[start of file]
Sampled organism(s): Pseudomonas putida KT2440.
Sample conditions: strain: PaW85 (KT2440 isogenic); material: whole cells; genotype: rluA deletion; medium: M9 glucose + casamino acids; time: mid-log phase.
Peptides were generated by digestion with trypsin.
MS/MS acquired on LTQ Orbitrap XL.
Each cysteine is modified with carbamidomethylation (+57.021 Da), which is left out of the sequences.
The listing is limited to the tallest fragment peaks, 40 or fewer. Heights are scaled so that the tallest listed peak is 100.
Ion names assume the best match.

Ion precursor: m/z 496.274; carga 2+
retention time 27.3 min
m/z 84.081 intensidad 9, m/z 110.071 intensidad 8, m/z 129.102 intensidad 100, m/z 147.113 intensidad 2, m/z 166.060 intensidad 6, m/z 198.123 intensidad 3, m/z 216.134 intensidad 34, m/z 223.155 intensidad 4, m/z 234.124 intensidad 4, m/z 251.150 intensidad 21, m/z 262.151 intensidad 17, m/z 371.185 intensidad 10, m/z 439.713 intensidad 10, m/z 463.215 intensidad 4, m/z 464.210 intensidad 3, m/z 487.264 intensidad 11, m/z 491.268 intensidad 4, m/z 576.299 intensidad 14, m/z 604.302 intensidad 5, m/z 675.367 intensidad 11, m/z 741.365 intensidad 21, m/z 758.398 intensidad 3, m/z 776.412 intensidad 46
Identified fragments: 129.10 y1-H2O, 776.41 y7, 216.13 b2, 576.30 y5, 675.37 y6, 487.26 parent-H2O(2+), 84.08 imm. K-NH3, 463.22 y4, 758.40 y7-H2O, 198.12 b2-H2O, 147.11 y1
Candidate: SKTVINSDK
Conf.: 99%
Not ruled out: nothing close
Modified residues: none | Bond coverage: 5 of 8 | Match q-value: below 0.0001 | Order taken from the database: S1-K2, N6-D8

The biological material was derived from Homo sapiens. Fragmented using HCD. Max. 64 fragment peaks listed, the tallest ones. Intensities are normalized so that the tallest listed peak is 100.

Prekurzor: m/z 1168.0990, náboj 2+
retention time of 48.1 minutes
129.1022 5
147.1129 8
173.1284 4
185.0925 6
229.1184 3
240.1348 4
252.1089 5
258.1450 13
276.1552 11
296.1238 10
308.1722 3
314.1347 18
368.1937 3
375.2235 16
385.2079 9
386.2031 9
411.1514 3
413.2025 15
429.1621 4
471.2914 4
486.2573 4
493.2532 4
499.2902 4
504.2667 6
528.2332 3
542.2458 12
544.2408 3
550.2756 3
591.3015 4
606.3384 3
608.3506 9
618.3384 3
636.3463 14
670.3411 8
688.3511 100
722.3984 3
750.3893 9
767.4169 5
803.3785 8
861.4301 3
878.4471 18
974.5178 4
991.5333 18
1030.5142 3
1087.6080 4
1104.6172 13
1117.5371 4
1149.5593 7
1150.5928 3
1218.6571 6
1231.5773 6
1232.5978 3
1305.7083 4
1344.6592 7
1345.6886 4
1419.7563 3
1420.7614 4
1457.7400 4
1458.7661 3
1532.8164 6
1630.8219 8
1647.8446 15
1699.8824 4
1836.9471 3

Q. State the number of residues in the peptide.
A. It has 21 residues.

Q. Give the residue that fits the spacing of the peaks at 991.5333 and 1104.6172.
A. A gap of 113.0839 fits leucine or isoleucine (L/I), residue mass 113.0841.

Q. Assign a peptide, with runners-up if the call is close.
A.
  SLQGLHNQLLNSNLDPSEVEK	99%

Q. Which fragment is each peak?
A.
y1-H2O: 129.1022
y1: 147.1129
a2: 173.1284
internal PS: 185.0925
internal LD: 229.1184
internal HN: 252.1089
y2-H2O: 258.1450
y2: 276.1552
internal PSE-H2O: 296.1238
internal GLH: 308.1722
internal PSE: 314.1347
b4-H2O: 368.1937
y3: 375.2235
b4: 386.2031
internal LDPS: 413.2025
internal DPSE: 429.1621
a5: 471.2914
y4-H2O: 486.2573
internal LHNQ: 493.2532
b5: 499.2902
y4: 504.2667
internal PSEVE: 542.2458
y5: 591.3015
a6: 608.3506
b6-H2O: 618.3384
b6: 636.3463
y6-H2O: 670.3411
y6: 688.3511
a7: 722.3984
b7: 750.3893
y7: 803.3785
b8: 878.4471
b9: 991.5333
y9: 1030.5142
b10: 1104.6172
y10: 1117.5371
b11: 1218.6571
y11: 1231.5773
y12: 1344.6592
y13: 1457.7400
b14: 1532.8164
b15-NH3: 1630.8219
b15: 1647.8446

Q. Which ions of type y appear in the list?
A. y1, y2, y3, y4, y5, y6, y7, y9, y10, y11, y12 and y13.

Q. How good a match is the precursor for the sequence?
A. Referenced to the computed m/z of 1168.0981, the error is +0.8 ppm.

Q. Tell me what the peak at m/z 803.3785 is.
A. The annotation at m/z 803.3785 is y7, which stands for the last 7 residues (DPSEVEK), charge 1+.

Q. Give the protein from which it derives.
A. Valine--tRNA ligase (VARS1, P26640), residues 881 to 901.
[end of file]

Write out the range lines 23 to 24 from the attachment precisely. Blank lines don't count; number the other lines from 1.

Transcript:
229.1184 3
240.1348 4